Earthworm Invasion?The hunt is on for invading earthworms in Jay Cooke Park. In late August, scientists were searching the forest floor for visual indicators that non-native earthworms might be having an affect on this ecosystem. This fall, citizen scientists interested in the project are invited to help collect and identify earthworms.
By: Wendy Johnson, Pine Journal
CARLTON, Minn. – The hunt is on for invading earthworms in Jay Cooke Park. In late August, scientists were searching the forest floor for visual indicators that non-native earthworms might be having an affect on this ecosystem. This fall, citizen scientists interested in the project are invited to help collect and identify earthworms.
Many people are still surprised to learn that these ribbed wigglers, coveted by anglers and gardeners, are not native to this region. Earthworms were introduced by Europeans some 250 years ago through plants and in ship ballasts from across the ocean. And subsequent generations of Americans have spread them throughout the country, especially around lake shores when leftover bait is turned loose.
What does this mean for the forests of Jay Cooke Park? According to NRRI scientist Cindy Hale, it can mean stress on the forest floor. Beloved trilliums, orchids and other spring and summer flowering plants are threatened as is perhaps even the regeneration of sugar maple trees.
In Jay Cooke in recent weeks, scientists went to random plots all over the park looking at the leaf litter (how old is it?), the decomposing duff layer (how thick is it?), mineral soil and identifying tree types. These walk-through surveys have been conducted at about 150 plots in 10 regional parks and a couple of wayside rests. In mid-September they’ll go back to 10 percent of the sites – including Jay Cooke – with citizen scientists to help extract earthworms and identify them.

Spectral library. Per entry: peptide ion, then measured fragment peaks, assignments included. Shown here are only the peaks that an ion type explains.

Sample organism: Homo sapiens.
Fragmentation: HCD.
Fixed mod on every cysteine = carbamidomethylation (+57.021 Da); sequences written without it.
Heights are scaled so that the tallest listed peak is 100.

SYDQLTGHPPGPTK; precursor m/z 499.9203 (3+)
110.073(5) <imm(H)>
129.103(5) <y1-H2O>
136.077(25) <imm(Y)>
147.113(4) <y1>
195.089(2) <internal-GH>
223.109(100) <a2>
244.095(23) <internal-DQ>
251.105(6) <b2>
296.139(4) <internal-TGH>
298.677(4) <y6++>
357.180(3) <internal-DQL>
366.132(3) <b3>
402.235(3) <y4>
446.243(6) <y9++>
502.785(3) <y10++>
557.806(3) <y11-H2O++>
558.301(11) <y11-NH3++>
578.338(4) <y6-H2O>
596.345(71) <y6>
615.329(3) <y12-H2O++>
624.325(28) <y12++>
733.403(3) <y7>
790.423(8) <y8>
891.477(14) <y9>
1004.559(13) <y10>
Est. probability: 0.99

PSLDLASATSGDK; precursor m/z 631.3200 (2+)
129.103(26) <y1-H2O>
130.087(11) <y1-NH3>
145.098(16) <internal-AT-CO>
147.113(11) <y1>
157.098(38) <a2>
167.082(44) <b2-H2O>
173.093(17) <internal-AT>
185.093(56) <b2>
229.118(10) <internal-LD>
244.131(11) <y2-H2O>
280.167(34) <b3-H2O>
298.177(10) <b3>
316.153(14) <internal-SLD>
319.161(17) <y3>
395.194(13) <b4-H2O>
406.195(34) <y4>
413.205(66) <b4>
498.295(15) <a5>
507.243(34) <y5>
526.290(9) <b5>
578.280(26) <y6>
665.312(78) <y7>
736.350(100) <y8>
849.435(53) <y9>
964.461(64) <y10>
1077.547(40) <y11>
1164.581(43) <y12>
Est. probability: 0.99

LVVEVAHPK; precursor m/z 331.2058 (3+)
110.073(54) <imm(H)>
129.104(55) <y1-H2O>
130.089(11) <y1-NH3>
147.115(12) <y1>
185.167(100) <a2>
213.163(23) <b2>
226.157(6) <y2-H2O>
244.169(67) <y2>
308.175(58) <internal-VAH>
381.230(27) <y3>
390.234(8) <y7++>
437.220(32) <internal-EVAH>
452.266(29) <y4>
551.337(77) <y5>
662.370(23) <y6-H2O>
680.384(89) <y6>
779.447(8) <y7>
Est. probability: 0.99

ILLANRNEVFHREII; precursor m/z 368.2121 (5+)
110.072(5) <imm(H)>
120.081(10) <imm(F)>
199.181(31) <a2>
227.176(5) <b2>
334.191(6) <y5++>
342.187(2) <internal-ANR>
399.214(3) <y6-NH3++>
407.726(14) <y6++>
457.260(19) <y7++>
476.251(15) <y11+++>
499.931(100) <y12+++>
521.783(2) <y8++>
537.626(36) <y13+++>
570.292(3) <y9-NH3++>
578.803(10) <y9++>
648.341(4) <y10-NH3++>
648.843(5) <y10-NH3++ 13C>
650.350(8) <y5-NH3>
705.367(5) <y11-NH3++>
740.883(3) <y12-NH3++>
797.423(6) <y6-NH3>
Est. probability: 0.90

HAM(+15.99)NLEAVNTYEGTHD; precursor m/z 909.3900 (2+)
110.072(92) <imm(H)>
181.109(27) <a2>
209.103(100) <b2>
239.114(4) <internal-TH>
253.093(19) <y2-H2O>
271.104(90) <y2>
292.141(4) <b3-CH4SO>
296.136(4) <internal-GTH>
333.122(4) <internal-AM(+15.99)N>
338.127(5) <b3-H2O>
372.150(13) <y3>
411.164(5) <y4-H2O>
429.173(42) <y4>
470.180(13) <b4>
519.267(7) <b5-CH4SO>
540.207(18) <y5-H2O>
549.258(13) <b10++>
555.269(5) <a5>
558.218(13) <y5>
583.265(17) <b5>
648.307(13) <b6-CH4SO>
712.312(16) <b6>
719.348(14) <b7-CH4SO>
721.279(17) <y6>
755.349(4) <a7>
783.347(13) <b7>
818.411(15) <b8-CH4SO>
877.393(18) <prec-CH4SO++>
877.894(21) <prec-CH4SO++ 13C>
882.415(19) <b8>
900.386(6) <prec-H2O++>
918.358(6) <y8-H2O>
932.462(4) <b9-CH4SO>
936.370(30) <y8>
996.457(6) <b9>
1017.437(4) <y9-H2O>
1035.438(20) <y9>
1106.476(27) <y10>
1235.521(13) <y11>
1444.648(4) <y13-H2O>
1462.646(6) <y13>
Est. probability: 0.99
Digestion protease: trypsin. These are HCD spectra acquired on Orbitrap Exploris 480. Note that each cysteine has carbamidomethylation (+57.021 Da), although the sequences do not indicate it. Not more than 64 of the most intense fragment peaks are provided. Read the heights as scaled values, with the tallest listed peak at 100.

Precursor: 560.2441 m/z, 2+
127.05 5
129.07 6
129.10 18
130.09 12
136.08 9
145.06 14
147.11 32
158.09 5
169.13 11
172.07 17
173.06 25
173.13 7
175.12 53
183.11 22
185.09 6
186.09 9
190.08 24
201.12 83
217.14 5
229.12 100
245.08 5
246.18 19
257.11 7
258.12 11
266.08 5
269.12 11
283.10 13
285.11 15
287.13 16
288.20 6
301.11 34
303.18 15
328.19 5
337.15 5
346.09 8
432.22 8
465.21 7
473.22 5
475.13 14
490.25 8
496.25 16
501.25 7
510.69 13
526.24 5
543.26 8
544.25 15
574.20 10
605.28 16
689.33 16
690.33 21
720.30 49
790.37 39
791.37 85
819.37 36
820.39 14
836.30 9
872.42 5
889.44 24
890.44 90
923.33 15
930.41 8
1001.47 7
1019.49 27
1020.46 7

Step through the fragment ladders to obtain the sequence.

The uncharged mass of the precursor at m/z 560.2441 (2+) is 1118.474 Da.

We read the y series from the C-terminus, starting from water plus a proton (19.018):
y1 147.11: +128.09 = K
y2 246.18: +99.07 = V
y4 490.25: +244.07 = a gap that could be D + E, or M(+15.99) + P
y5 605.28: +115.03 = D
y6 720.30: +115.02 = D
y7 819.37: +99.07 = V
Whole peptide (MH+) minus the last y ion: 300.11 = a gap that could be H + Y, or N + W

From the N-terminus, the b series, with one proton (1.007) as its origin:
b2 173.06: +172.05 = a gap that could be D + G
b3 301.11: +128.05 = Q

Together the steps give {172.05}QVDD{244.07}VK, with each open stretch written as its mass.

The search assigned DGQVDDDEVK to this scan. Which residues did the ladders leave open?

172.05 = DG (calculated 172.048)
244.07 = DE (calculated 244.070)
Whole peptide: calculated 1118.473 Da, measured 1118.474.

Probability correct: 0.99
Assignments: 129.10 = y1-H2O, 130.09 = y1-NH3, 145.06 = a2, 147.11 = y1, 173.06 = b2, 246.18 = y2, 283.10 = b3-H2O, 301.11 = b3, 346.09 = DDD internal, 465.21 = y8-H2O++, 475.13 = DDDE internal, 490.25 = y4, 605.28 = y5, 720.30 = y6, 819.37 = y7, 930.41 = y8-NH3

There are several species of earthworms that are not yet widespread across the Great Lakes region but have the potential to be very destructive. Since earthworms on their own travel very slowly, people need to be aware and help prevent spreading them unintentionally. There are about 16 earthworm species invading North America (of 3,000 to 4,000 species globally) and research shows that the more species of earthworms found in a site, the greater the potential impacts.
“Many people have learned since kindergarten that earthworms are good because they mix and aerate the soil,” said Hale. “But researchers are documenting dramatic changes to the native understory plant species and tree seedlings because earthworms change the soil structure and nutrient availability for these plants.”
Hale and her research team are seeing evidence that earthworm invasions can lead to a cascade of changes in hardwood forest ecosystems. Many animals – ground-nesting birds, small mammals, amphibians, reptiles, insects, etc. – lose their primary habitat and many food sources with a diminished forest floor.
“If deer populations are low in the forest, there’s hope for some native plants to recover, but in areas with high deer density, the double whammy can be too much,” Hale said.
To become a citizen scientist for this project or for more information, visit GreatLakesWormWatch.org.